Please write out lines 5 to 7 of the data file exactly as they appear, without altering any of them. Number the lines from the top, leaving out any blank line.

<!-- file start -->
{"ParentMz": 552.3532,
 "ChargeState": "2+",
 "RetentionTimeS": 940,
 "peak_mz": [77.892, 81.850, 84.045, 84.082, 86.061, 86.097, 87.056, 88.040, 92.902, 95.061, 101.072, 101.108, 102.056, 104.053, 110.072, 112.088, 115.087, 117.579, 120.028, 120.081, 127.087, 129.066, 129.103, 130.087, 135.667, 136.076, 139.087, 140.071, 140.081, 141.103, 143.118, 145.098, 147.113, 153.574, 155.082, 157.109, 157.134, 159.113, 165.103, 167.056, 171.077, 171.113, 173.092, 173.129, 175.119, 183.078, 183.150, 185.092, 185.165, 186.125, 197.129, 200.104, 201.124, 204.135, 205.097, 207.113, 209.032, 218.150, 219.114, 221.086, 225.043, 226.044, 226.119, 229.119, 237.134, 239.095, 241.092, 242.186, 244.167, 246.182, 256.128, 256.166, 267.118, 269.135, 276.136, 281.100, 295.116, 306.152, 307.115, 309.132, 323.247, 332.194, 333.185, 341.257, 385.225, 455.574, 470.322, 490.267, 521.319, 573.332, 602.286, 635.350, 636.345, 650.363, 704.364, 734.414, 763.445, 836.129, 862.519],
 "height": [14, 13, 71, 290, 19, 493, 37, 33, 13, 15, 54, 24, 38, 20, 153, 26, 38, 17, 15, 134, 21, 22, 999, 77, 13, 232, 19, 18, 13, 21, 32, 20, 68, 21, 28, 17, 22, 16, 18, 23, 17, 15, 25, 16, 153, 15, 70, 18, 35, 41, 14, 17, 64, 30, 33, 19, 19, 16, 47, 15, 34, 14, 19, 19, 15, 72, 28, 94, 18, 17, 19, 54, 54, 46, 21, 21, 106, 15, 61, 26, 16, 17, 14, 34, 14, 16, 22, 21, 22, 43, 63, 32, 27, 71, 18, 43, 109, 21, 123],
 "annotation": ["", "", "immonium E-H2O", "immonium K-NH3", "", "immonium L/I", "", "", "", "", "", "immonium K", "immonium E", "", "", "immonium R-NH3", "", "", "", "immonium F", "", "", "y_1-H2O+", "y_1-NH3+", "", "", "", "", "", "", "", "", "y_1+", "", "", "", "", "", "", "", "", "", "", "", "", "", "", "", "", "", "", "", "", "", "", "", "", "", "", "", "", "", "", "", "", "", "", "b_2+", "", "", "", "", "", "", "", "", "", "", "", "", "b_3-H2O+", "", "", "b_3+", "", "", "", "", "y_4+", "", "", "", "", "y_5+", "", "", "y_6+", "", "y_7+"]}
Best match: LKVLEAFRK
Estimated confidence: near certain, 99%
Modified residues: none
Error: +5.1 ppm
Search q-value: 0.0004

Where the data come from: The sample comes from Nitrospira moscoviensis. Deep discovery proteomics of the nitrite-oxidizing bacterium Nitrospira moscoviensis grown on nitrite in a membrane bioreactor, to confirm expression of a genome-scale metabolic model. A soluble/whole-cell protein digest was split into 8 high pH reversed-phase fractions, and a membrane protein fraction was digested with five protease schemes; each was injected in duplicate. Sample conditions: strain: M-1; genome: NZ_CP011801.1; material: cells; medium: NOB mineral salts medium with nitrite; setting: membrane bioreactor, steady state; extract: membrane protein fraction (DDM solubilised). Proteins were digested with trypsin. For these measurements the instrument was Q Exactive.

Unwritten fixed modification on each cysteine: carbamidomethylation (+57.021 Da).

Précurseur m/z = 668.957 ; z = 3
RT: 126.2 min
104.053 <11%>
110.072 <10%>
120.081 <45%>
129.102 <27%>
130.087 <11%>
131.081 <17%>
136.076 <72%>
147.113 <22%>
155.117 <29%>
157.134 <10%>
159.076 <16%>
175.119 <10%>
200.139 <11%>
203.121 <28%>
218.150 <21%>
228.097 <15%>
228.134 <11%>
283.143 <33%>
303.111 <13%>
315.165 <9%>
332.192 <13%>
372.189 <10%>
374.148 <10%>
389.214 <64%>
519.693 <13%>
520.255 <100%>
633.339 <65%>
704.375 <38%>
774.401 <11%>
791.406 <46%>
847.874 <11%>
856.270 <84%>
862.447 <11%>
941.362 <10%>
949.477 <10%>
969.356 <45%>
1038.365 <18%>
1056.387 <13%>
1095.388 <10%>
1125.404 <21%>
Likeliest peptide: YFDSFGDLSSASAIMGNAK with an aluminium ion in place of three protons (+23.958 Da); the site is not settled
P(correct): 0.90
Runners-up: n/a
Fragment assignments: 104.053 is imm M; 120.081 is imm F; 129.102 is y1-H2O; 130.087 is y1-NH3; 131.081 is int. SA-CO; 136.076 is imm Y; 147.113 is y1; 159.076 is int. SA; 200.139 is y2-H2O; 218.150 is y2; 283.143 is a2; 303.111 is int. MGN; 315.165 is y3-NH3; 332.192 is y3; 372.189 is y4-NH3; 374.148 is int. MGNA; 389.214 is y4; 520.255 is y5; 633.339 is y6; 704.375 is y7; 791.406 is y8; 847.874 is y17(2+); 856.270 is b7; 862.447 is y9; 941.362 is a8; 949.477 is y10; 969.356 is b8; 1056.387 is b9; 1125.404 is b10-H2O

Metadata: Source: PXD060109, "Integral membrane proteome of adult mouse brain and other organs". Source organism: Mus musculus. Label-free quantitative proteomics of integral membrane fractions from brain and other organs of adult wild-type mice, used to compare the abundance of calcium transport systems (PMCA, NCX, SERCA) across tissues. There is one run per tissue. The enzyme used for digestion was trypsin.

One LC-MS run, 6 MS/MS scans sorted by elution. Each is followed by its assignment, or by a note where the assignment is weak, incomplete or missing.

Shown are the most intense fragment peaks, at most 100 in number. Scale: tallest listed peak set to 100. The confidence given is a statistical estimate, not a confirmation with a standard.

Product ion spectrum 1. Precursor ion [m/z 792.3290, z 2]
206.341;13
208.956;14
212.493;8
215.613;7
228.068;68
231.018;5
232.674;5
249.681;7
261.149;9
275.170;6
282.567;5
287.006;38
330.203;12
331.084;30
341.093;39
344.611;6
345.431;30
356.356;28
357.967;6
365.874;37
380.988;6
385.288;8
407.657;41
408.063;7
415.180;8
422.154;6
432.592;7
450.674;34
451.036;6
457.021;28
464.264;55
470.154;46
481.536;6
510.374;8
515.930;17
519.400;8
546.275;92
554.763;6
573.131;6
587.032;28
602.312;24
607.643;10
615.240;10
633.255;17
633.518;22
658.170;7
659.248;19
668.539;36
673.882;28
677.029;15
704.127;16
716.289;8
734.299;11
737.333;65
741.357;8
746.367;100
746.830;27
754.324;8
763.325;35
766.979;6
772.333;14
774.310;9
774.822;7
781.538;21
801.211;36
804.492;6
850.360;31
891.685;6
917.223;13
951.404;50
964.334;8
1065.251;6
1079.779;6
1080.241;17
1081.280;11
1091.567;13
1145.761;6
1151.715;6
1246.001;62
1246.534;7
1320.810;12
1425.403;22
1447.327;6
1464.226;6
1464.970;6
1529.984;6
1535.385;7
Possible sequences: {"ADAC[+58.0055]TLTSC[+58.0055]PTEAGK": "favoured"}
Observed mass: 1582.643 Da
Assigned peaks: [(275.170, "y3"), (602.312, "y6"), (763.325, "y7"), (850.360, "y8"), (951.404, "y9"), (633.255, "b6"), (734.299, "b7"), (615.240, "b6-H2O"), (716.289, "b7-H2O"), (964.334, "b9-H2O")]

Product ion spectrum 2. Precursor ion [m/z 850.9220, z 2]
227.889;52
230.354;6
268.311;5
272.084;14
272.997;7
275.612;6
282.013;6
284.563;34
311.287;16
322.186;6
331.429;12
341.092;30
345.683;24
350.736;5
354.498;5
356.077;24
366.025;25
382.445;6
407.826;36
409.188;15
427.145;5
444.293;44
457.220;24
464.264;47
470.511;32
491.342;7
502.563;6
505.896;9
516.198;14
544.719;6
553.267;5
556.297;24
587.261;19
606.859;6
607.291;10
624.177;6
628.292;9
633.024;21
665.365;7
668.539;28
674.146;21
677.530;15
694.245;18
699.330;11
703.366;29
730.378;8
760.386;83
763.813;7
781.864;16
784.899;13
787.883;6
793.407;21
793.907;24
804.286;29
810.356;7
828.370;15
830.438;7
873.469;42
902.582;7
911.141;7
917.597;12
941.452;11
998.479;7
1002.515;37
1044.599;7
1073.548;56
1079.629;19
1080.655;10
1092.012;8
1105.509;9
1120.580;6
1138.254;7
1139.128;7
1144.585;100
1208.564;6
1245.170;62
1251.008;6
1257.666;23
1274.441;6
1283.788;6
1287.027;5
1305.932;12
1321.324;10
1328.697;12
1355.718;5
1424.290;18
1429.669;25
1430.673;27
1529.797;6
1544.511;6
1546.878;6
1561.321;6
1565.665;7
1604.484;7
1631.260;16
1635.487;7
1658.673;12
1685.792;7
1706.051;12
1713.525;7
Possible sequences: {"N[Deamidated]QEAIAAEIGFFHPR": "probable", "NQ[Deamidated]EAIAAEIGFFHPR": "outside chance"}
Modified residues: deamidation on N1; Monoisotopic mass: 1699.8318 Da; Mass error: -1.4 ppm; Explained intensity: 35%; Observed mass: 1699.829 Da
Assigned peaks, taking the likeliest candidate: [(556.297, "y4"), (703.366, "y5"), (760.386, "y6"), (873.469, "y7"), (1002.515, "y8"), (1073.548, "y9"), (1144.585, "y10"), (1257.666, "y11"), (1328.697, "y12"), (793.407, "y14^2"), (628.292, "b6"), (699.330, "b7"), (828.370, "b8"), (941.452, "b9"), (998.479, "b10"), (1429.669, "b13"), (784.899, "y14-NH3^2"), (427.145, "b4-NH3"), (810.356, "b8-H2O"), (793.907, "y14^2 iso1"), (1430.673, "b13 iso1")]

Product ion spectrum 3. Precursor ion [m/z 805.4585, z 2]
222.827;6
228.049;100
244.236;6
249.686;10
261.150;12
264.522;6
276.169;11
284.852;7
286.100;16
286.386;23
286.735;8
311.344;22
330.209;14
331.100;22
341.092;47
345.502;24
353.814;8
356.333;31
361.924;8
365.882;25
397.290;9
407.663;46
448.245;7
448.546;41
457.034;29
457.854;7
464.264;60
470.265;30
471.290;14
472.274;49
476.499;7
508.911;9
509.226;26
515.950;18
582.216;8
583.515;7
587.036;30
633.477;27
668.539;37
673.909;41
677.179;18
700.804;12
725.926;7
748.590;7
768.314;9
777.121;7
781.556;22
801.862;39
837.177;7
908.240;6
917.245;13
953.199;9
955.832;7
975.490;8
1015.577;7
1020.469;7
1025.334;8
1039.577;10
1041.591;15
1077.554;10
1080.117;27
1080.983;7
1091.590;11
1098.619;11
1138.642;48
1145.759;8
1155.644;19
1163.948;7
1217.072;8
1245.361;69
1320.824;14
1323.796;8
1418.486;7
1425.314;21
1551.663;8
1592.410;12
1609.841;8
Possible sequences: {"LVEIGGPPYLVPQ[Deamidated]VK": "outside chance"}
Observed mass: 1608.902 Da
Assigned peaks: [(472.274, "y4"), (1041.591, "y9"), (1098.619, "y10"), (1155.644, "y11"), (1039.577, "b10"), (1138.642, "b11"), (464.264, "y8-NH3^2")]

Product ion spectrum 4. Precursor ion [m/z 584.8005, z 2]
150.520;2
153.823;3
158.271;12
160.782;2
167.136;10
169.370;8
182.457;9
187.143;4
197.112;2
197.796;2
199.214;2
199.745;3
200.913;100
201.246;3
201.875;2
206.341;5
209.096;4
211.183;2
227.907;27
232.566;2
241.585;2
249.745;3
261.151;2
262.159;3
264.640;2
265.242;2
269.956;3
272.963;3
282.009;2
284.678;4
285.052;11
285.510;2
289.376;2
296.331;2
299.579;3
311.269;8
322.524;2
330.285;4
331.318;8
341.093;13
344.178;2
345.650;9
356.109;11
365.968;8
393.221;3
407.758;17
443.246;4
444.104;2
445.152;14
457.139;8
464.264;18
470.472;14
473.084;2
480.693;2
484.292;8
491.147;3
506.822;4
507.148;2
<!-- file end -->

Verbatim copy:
 "height": [14, 13, 71, 290, 19, 493, 37, 33, 13, 15, 54, 24, 38, 20, 153, 26, 38, 17, 15, 134, 21, 22, 999, 77, 13, 232, 19, 18, 13, 21, 32, 20, 68, 21, 28, 17, 22, 16, 18, 23, 17, 15, 25, 16, 153, 15, 70, 18, 35, 41, 14, 17, 64, 30, 33, 19, 19, 16, 47, 15, 34, 14, 19, 19, 15, 72, 28, 94, 18, 17, 19, 54, 54, 46, 21, 21, 106, 15, 61, 26, 16, 17, 14, 34, 14, 16, 22, 21, 22, 43, 63, 32, 27, 71, 18, 43, 109, 21, 123],
 "annotation": ["", "", "immonium E-H2O", "immonium K-NH3", "", "immonium L/I", "", "", "", "", "", "immonium K", "immonium E", "", "", "immonium R-NH3", "", "", "", "immonium F", "", "", "y_1-H2O+", "y_1-NH3+", "", "", "", "", "", "", "", "", "y_1+", "", "", "", "", "", "", "", "", "", "", "", "", "", "", "", "", "", "", "", "", "", "", "", "", "", "", "", "", "", "", "", "", "", "", "b_2+", "", "", "", "", "", "", "", "", "", "", "", "", "b_3-H2O+", "", "", "b_3+", "", "", "", "", "y_4+", "", "", "", "", "y_5+", "", "", "y_6+", "", "y_7+"]}
Best match: LKVLEAFRK